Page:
Your Step-by-Step Athletic Recruitment Plan

Saturday, August 5, 2023


The rider in a black and white suit performs the task in equestrian competitions in dressage riding a beautiful Bay horse, dressed in ammunition for equestrian sports.

Many high school athletes dream of continuing to play their sport at the collegiate level, but it’s important for students to understand the basics of the athletic recruiting process before deciding if it’s an avenue they want to pursue.

At IvyWise, our admissions counselors are experts at every component of the college admissions process, including athletic recruitment. Experts who have led students through their athletic recruitment process — both from the admissions office and the counseling office — have created this step-by-step plan for student athletes interested in pursuing the athletic recruitment process.

1. Fill Out the Athletic Prospective Questionnaire

These forms can be found on each individual university’s athletic page for Division I, II & III as well as NAIA colleges and are helpful in order to gain consideration to be a student athlete at that particular institution. Prospective athletes can fill these out as early as the beginning of freshman year of high school.

2. Register to Be Recruited

If seeking to be a Division I or II recruit, then you must register with the NCAA Athletic Eligibility Center in order to play and be recruited for a college sport.

3. Ask for Help

Specifically, ask for guidance from a prep club coach for your individual sport. Club coaches can make a phone call or send an email on you behalf to a particular college where they have established a relationship with the coaching staff.  If they feel you are a good athletic fit for another program, they certainly can still reach out to programs they are unfamiliar with as well and show support for your athletic talent.

4. Develop Your Critical Team Role

Coaches are not just looking for your athletic talent but the role that you will play on their team. Encourage your coach to also mention your leadership, your attitude at practice, initiative with the teammates during the pandemic or interaction with your teammates on the sidelines or in a competition scenario with others.

5. Create an Online Profile

Especially now when you likely cannot be seen in person by coaches, send them a highlight video between 3-5 minutes with clips from several games or practices. Make sure your best clips first in the highlight video. There are also websites where you can set up your own athletic recruitment profiles like, NCSA and BeRecruited. However, one of easiest ways to showcase your talents online is through your own Twitter, YouTube, Instagram, etc. account solely for your athletic recruitment that you can share with coaches. This is also helpful for coaches to follow your athletic career, development, and success.

6. Explore Summer Showcases

If possible, attend summer camps or showcases where college coaches will be in attendance. Reach out by email to coaches well ahead of time to let them know of your interest in their program and that you will be attending X showcase on X date.

7. Be Proactive and Stay Organized

Create a spreadsheet for each school’s program, list the athletic conference, their season record, coaching staff’s names, academic requirements, and dates you sent and received correspondence. Share your highlight video and academic profile with university sports programs directly and ask coaches detailed questions related to your recruitment. For example, inquire if they have the need for your specific position. “I am a setter for volleyball. Do you anticipate that you will be actively seeking to recruit a setter for my class year?” Sometimes coaches only have so many “slots” to advocate for with the admissions office and they may not be looking for certain positions from year to year.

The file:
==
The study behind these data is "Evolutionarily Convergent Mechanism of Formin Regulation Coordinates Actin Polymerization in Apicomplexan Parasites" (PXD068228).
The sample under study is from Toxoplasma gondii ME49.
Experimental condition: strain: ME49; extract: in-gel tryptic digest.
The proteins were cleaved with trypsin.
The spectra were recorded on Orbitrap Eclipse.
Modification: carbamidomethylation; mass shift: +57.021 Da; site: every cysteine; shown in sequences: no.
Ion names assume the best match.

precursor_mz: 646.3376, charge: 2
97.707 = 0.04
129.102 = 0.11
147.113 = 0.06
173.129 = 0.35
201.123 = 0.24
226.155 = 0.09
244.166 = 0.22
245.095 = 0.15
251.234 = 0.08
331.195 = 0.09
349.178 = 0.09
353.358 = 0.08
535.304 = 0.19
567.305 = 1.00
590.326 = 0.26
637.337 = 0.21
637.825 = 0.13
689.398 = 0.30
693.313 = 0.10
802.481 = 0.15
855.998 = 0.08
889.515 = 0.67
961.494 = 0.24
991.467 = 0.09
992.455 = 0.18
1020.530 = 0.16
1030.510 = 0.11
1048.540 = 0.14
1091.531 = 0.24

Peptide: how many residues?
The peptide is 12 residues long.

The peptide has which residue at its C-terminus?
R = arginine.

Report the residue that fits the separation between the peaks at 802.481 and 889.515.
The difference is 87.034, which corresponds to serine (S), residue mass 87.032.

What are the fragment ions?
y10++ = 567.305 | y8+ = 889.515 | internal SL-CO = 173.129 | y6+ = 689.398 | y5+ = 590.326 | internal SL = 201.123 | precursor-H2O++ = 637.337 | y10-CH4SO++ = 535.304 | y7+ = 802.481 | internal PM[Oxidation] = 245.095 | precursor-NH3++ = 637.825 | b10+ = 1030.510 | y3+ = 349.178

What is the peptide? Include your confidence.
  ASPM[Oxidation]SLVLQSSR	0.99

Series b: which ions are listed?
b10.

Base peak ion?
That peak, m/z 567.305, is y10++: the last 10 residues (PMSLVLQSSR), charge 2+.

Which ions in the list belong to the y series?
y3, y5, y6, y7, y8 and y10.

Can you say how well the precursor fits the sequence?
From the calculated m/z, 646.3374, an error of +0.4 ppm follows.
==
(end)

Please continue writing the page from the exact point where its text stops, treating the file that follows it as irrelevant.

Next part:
8. Know Communication Rules

Neither coaches or athletes can initiate phone conversations until June 15th after a recruited athlete’s sophomore year. However, coaches still need to start to develop their recruiting class prior to an athlete’s sophomore year so it is important to communicate with them through other avenues like attending online events, creating an online profile and sending updates for them to review.

9. Understand Testing Expectations

In January 2023, the NCAA removed any standardized testing requirements for student athletes. Since COVID-19, the number of schools going test-optional or test-blind is constantly in flux. However, this does not mean that you should disregard test prep entirely. Your desired school may still require a score and a strong score can still set you apart — whether you are being recruited or not.

10. Frequently Check the NCAA Website

Regularly check the NCAA website for updates on recruitment for your individual sport and changes. Each sport varies on their guidelines so it is imperative you stay current on changes to their policies.

11. Create Two College Lists

Create one list where your sport is part of your college experience and another list that is just based on your academic interest in that university, independent of any athletic experience. You may not end up playing a sport in college or an injury could end your athletic career so it’s important to make two concurrent lists.

Regardless of your specific athletic ambitions, it’s important to do your research and understand the ins-and-outs of the college athletic recruitment process so that you can make the most of it. Our IvyWise counselors have experience working with student athletes with a range of interests and objectives and frequently work with applicants to guide them throughout the recruitment process. If you’re looking for expert college admissions guidance while also exploring athletic recruitment, contact us today.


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